Nebraska 150: A Reminder That Constant Change Isn’t New

Chris Peterson

Chris Peterson

Post written by Chris Peterson | Managing Partner, Nebraska

2017 is a milestone in Nebraska history and offers a unique opportunity to reflect on the past, assess the present and contemplate the future while recognizing constant change isn’t new.

When Nebraska became a state 150 years ago, the change in America and in Nebraska, specifically, was remarkable. The 1860’s witnessed the Civil War – a profound event in the history of our nation, the assassination of President Abraham Lincoln, and the passage of both the Homestead Act and the Pacific Railway Act.

President Lincoln signed the Pacific Railway Act of 1862 which directed the Union Pacific and Central Pacific railroads to develop a transcontinental railroad. The Union Pacific started its share of the project in Omaha, stretching west across the Plains and the Rocky Mountains to meet up with the Central Pacific at Promontory Summit, Utah in 1869. The Central Pacific had begun its march eastward from Sacramento and similarly had to cross mountain ranges. Read more about the fascinating history of Union Pacific here:

Also in 1862, President Lincoln signed the Homestead Act which granted 160 acres of land to any head of household willing to live on the land for at least five years. Altogether 270 million acres of land or ten percent of the area of the United States was claimed under the Homestead Act. Today, Homestead National Monument in Nebraska serves as a historic, cultural and educational resource about the settling of the American West and homesteading. Read more from the National Park Service here:

Nebraska 150In 1864, in advance of his re-election, President Lincoln sought statehood for Colorado, Nebraska and Nevada apparently believing they would deliver their electoral votes to him in the presidential contest. That year Nebraska couldn’t settle on a state constitution and Colorado voters rejected a state constitution.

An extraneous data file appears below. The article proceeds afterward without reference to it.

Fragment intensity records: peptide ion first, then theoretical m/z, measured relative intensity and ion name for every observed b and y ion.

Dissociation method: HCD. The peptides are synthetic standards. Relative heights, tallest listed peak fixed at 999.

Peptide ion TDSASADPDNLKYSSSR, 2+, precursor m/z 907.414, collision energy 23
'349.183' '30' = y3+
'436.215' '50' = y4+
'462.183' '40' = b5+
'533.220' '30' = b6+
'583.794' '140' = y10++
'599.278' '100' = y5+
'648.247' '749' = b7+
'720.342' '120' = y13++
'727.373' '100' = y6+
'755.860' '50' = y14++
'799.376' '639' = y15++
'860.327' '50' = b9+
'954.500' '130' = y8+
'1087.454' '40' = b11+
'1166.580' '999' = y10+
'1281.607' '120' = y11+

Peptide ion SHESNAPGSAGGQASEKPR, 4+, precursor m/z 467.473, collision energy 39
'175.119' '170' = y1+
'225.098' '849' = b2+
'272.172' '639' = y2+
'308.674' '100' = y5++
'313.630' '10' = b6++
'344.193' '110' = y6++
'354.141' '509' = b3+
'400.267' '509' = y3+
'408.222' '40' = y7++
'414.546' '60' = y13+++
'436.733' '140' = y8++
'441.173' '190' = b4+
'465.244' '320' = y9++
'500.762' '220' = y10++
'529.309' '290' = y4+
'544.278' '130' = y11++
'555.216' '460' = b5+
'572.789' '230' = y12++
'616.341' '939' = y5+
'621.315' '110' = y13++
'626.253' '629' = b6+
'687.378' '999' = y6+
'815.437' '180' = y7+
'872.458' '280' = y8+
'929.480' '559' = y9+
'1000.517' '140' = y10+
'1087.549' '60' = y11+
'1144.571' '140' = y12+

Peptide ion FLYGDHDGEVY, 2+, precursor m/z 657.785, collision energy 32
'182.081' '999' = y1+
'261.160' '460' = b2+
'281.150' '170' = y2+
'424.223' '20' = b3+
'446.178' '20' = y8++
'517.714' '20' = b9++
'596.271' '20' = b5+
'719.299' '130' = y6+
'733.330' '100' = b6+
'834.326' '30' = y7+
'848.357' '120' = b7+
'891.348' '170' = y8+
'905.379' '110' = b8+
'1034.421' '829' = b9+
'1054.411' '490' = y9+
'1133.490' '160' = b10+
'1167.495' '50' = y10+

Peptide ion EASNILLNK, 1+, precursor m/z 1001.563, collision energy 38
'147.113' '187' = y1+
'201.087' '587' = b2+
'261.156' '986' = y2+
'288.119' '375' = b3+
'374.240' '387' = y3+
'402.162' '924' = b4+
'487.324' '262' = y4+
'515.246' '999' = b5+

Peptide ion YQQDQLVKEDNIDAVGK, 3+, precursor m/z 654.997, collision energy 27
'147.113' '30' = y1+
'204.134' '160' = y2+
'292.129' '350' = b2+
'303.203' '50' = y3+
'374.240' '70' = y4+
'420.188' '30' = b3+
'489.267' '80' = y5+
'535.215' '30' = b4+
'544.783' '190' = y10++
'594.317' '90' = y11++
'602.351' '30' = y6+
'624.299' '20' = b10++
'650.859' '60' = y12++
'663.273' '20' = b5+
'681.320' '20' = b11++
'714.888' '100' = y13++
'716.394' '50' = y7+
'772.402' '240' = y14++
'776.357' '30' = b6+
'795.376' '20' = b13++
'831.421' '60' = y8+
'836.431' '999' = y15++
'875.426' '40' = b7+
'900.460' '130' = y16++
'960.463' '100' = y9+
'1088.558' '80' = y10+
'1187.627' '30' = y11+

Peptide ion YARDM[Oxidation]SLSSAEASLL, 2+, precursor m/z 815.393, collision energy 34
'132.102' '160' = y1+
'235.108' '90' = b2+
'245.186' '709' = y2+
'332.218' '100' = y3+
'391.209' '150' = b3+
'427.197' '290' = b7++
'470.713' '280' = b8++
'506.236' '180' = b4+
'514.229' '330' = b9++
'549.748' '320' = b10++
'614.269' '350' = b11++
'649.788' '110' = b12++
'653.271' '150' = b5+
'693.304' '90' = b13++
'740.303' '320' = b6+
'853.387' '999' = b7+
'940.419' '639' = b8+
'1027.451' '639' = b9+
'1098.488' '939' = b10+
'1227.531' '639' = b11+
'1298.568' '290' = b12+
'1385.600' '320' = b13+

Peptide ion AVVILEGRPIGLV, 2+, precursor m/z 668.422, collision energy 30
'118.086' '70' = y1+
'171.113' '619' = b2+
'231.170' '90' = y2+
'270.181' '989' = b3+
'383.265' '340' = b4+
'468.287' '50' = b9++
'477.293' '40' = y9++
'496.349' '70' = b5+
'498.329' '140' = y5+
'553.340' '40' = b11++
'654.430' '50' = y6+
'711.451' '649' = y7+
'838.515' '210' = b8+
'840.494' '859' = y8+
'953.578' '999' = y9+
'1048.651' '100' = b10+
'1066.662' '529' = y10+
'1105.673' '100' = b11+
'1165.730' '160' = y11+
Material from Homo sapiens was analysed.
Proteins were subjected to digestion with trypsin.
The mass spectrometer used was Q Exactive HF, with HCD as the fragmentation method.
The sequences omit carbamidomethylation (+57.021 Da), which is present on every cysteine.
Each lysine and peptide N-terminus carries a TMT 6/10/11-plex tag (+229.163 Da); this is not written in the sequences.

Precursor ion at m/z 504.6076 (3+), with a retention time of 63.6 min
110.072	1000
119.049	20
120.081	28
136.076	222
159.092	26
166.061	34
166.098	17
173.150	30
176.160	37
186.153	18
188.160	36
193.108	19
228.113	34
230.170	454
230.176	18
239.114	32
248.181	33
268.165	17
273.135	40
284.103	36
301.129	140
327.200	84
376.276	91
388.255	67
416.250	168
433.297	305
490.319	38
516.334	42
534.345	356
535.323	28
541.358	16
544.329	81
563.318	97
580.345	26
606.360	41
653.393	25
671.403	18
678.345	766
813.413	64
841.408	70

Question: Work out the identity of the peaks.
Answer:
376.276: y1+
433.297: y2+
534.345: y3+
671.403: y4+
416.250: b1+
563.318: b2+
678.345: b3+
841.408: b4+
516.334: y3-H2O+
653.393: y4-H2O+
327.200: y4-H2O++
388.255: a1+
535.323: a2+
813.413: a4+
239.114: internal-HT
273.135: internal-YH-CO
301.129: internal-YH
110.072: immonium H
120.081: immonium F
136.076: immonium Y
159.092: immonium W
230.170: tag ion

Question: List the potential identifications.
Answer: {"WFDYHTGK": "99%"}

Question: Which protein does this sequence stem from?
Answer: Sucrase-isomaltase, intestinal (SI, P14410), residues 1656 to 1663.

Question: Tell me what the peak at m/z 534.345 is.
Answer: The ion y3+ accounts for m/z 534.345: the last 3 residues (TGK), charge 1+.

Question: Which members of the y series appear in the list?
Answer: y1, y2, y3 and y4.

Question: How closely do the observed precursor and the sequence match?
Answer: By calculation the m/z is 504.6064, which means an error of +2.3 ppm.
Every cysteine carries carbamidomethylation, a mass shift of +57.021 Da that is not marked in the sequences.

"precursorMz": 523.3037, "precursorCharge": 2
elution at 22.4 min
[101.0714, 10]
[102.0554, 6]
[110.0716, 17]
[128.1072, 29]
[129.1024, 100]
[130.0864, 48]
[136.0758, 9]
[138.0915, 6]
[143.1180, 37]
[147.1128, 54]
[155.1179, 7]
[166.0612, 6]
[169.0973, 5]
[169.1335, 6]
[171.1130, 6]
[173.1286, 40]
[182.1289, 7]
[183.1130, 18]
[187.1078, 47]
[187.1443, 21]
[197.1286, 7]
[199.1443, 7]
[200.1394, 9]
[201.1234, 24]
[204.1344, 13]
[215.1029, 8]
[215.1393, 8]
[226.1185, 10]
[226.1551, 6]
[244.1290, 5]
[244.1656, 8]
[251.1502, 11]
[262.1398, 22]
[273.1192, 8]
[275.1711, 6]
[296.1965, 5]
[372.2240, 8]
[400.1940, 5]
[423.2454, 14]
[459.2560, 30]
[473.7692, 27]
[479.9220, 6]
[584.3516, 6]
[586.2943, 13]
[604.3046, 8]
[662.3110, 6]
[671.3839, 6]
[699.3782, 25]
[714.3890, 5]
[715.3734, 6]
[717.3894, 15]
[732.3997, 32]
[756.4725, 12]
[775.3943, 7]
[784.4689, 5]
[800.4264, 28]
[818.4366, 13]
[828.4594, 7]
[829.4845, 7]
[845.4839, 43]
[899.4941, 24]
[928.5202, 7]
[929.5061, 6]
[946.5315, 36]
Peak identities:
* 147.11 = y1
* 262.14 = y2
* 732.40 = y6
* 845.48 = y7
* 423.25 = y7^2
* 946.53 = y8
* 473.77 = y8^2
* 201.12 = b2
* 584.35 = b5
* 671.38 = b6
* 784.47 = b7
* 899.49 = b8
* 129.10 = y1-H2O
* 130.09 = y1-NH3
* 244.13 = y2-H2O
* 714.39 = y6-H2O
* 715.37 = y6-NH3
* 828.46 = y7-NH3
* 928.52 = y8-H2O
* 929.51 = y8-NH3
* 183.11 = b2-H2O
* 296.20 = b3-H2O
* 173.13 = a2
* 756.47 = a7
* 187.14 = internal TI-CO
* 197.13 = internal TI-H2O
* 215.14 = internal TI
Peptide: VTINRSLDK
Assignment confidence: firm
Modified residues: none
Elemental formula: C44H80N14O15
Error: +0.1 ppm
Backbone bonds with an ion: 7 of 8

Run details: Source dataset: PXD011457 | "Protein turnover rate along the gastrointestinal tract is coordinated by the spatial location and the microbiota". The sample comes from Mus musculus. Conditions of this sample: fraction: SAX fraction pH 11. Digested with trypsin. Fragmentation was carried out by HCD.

However, Nevada took the steps needed to be eligible for statehood and Congress approved statehood in time for the Silver State to participate in the 1864 election. It would be another three years (two years after Lincoln’s assassination) before Nebraska would become a state.

When statehood did happen for Nebraska, it was the result of a veto override; Nebraska is the only state admitted to the union as the result of a veto override. The statehood back-story involves civil rights and federalism and came on the heels of the Civil War. A good and brief history lesson on Nebraska’s admission to the union in 1867 can be found at the CSG Midwest website here:

Thinking about how the Homestead Act, Pacific Railway Act and Nebraska statehood took place 150 or more years ago, it’s amazing the change or disruption in American society taking place in the 1860’s. Add to it the Civil War and Lincoln’s assassination, and clearly, America’s culture, economy, and way of life were being turned upside down.

Today, the pace of change and disruption to our society as a result of innovations in technology and healthcare, the threat of global terrorism, and cultural change has similarly pulled America into the future just as happened with the events and change 150 years ago.

Some reflection on the past can provide some reassurance about where we are today and where we are headed tomorrow.

After all, constant change isn’t new.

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